As much as I’d like to exit the predictions business, I’m going to call it right here: The Fair Pay and Safe Workplaces EO is about to die a relatively quiet death. It’s been a fun ride.

Will the next Democratic administration revive this attempt to use federal spending as leverage to improve worker conditions? Or will the FPSW wounds cut deep enough to push the next Democratic president to scrap this plan altogether? And while we’re at it, who will that next president be? Send us your thoughts at copfer@bna.com and bpenn@bna.com, or on Twitter: @ChrisOpfer and @BenjaminPenn.

CO: Questions about LGBT worker protections are likely to stay in the spotlight, despite the Trump White House’s efforts to tamp down that talk. Here’s what we know:

White House press secretary Sean Spicer’s office said in a release last week that Trump will continue to enforce an executive order that bans federal contractors from discriminating against workers based on sexual orientation and gender identity. Although Spicer said the executive order “will remain intact,” advocacy groups continue to fret over rumors that the White House may consider expanding an existing exemption for religious-affiliated employers.

Those concerns hit a crescendo when the Nation reported that a sweeping draft “religious freedom” executive order is circulating in Washington. That order, according to the report, would in Hobby Lobby style extend the exemption to “closely held for-profit corporations, operated for a religious purpose, even if its purpose is not exclusively religious.” White House sources later told ABC News that the draft order was one of hundreds making the rounds. The sources said some of those orders were drafted by the administration—others were not—and added that not all of the drafts were likely to become White House policy.

In other words, keep watching.

BP: Trump created uproar over immigration policy from the moment he announced his candidacy through the aftermath of his Jan. 27 order banning entry of immigrants and refugees from seven countries. That debate can only intensify as we learn more about the border wall. The new administration’s dramatically different posture on immigration appears to have manifested itself in a far more subtle form inside the Labor Department.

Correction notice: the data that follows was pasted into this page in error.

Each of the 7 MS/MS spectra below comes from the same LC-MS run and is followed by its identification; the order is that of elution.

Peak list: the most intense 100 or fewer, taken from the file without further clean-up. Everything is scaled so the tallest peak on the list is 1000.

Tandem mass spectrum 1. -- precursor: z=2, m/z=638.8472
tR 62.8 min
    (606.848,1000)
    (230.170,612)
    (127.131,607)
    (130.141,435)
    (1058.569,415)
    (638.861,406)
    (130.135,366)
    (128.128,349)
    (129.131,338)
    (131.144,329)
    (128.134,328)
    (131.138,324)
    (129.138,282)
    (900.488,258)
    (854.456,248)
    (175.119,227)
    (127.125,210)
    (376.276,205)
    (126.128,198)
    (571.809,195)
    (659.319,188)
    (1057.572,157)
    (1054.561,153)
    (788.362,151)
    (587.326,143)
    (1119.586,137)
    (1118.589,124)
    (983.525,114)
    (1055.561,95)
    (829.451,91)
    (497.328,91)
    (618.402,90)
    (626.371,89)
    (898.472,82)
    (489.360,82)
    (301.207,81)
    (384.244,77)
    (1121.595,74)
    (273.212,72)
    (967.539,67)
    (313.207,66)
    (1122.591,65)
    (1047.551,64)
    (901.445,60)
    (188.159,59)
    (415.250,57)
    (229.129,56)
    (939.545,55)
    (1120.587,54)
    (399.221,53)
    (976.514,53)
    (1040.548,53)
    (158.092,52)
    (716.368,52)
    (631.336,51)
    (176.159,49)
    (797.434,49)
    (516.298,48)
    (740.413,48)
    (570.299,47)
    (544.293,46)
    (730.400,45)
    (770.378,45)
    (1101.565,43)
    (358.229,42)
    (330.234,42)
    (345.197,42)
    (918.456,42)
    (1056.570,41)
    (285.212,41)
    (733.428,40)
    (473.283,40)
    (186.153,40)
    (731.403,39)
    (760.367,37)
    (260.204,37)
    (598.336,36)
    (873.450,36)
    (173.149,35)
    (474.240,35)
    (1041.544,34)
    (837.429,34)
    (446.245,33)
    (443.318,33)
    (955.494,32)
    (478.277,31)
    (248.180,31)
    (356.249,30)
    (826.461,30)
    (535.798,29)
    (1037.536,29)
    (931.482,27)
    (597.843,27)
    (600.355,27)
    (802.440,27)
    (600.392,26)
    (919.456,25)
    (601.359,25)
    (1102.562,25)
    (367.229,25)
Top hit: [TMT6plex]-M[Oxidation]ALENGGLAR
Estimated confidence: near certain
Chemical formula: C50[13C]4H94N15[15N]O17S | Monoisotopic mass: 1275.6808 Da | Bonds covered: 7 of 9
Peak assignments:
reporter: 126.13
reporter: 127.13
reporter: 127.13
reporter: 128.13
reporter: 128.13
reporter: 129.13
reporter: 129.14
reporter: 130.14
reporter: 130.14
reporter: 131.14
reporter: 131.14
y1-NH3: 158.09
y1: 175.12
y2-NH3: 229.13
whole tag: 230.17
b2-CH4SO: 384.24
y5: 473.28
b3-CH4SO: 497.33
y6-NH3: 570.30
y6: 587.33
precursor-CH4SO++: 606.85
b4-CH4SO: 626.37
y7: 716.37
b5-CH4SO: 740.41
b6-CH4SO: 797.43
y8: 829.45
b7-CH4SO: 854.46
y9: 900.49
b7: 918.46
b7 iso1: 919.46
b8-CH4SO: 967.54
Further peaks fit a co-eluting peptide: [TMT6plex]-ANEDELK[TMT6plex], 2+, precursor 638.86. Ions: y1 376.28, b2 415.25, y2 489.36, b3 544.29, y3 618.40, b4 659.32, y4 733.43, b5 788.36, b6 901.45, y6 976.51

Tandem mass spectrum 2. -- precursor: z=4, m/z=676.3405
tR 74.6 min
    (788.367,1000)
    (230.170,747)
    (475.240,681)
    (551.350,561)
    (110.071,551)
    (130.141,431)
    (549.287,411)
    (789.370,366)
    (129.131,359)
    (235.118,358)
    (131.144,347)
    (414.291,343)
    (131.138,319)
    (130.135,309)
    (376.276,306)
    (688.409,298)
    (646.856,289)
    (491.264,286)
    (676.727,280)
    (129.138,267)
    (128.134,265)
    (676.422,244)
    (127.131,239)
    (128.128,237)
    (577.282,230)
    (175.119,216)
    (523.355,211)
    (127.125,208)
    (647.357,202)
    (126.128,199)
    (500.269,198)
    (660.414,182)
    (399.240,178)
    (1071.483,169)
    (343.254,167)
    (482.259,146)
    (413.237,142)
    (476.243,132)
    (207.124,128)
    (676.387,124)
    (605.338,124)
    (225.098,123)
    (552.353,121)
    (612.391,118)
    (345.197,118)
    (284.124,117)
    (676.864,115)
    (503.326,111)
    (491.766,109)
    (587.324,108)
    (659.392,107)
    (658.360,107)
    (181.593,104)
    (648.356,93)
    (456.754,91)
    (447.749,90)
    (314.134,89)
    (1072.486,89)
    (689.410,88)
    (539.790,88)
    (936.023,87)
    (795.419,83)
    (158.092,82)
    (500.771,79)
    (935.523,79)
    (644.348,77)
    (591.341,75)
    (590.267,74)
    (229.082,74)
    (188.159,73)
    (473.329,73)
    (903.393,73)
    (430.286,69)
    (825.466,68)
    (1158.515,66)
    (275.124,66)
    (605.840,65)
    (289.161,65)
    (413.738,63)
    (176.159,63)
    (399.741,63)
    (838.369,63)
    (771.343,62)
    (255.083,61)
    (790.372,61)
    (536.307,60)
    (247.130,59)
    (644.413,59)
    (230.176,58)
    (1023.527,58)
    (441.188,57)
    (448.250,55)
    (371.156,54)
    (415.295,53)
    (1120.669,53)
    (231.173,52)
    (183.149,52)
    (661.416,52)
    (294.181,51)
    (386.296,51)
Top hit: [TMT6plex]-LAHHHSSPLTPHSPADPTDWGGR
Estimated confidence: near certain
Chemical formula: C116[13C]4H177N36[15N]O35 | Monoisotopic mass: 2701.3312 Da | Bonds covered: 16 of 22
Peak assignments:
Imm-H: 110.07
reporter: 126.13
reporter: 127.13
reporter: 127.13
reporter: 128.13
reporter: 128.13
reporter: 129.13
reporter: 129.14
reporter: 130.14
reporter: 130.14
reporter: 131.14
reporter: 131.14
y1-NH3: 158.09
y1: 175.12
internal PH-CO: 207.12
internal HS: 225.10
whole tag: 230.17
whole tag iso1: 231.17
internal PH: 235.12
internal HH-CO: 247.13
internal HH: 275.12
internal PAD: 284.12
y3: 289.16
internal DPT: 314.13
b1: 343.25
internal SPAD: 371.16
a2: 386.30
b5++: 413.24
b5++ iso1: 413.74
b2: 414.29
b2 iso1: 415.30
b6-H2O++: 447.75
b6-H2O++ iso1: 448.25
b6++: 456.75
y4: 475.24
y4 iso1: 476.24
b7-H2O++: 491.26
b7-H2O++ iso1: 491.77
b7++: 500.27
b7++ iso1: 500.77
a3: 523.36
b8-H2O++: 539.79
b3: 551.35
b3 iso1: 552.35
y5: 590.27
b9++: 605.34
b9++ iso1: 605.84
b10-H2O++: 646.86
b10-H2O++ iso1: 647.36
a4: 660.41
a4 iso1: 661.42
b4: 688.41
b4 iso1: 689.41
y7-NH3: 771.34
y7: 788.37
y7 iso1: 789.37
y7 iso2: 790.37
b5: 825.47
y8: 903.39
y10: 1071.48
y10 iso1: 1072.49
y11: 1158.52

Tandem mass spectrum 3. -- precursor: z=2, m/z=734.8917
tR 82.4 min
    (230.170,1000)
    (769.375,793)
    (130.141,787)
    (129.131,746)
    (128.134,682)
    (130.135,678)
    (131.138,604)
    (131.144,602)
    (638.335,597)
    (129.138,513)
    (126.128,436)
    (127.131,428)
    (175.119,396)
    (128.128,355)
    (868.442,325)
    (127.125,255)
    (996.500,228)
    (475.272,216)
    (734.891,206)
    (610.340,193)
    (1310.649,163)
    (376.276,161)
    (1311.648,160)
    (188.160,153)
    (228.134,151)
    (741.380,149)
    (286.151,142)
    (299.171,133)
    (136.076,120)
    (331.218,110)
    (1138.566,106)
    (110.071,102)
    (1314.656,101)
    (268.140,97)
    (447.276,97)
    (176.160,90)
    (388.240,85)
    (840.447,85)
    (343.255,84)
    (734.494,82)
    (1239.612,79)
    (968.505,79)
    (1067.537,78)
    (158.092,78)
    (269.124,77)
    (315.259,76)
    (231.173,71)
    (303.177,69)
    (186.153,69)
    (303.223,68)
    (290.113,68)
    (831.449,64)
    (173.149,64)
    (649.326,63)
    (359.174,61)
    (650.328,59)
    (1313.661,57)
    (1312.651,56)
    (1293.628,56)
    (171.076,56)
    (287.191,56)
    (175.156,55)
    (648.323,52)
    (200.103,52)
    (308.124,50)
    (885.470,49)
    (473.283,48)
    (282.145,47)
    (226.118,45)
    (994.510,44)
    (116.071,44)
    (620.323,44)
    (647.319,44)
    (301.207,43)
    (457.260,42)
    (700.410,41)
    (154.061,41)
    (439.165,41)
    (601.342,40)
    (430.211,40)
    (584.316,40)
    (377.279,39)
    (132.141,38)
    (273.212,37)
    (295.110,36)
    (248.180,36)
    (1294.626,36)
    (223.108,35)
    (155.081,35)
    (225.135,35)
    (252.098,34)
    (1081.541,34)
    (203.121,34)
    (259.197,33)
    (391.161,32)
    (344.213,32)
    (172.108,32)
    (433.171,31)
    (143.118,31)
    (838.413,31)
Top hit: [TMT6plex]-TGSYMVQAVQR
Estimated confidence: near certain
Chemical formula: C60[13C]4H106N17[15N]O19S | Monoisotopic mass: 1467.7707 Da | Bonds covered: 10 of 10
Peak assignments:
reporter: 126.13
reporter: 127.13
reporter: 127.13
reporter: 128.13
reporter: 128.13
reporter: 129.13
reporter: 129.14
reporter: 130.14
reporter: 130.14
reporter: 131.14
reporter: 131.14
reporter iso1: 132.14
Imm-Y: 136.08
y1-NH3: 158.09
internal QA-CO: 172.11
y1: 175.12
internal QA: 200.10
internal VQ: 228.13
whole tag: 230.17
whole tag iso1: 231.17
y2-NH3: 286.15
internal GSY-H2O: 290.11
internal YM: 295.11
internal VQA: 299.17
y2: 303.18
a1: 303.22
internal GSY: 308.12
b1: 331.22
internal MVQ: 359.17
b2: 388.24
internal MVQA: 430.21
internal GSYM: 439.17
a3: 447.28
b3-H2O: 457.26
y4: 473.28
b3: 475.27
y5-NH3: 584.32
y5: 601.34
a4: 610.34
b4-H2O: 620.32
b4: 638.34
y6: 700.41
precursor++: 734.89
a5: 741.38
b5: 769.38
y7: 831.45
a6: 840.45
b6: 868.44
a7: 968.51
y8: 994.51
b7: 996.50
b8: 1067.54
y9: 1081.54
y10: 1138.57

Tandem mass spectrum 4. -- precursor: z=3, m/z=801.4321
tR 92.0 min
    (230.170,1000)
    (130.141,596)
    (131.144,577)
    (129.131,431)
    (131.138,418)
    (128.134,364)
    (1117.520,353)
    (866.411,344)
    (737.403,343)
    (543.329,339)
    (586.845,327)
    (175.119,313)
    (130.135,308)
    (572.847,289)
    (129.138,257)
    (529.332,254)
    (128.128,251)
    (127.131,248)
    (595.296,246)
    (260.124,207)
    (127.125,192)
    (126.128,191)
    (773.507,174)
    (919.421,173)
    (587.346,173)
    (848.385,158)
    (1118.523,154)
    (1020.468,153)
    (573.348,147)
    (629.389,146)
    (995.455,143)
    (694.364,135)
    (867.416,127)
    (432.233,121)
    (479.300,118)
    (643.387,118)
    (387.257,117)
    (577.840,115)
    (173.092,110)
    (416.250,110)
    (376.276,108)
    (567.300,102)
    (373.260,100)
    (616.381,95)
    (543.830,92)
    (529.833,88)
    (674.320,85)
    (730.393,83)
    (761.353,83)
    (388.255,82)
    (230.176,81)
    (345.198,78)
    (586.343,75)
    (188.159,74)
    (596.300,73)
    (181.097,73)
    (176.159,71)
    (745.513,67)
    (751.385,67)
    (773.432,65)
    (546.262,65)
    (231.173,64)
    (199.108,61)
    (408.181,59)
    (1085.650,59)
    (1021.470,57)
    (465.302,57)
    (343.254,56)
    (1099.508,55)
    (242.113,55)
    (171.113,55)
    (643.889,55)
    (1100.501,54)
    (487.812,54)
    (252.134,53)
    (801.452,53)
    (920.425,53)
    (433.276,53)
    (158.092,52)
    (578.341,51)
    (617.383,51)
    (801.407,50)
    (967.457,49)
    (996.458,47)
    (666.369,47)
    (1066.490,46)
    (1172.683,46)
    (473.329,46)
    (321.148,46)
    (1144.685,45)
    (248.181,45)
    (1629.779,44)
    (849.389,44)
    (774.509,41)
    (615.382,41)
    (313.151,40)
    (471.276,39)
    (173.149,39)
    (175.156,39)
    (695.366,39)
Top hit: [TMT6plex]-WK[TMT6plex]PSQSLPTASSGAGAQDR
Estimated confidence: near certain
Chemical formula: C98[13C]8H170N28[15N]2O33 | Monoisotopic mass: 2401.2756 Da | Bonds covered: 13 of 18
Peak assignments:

Under Obama, the DOL’s Wage and Hour Division made a concerted effort to protect the paychecks of undocumented immigrant employees. The agency targeted investigations at worksites with a heavy concentration of immigrant workers who are less likely to file complaints voluntarily. A source tells me blog entries highlighting this initiative disappeared from the DOL website the afternoon of Jan. 20, right after the beachhead team arrived. Other blog items focused on employers survived the cut, I see from my own look at the website. The new administration has preserved for now some blog entries describing independent contractor misclassification and the importance of worker voice, but I couldn’t find anything promoting WHD enforcement to aid immigrants.

In an administration that is prioritizing job opportunities for Americans, it will be very interesting to see how the DOL opts to leverage its limited budget to strategically recover wages owed to foreign-born, low-wage employees.

CO: That’s it for now. Daily Labor Report subscribers can check back in with us during the week for Jacklyn Wille’s look at some of the potential roadblocks facing the folks who want to steamroll the fiduciary rule. Martin Berman-Gorvine will also give you everything you ever wanted to know about the latest trends in family and sick leave. Meanwhile, Bloomberg Law data reporter Jasmine Han and I are wondering whether some of Andy Puzder’s most vocal critics might get a little more scrutiny from the Labor Department.

We’re punching out. See you here next Monday morning.